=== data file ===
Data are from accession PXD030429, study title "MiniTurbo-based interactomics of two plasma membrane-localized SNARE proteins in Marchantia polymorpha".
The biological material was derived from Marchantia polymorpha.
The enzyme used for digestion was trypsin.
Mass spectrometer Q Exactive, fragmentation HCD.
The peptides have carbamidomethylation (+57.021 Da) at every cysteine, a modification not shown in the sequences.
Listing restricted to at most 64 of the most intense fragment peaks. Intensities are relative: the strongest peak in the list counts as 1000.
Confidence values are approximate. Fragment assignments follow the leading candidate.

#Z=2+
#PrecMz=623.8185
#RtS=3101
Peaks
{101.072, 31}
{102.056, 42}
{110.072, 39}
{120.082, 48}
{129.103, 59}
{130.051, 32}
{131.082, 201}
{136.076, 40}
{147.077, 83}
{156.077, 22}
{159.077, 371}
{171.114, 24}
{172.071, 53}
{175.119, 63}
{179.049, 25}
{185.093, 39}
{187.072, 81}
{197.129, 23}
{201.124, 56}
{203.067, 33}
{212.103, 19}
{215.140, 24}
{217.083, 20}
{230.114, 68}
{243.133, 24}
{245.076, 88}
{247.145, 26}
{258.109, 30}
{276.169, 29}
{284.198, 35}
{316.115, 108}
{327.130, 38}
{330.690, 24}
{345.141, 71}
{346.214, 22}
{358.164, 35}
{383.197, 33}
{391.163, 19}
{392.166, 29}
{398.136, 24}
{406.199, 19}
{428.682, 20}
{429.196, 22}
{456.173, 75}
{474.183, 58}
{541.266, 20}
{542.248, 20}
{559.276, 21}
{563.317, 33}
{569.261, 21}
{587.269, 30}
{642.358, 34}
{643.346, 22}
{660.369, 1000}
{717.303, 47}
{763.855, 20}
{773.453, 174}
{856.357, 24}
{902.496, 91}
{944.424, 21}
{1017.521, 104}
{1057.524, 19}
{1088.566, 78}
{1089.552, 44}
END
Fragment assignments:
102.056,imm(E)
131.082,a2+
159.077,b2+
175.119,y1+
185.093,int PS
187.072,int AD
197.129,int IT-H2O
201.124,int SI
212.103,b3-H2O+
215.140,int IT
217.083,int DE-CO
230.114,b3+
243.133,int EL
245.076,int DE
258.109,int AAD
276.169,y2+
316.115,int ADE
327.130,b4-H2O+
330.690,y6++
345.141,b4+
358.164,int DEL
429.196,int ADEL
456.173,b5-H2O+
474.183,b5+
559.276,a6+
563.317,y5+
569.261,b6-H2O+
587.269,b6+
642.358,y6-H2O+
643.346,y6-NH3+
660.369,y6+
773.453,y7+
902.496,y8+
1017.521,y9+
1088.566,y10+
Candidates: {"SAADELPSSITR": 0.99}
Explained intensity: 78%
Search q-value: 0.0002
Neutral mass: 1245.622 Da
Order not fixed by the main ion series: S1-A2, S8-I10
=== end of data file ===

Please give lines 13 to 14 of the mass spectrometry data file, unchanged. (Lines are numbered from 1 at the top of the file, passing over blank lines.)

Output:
{102.056, 42}
{110.072, 39}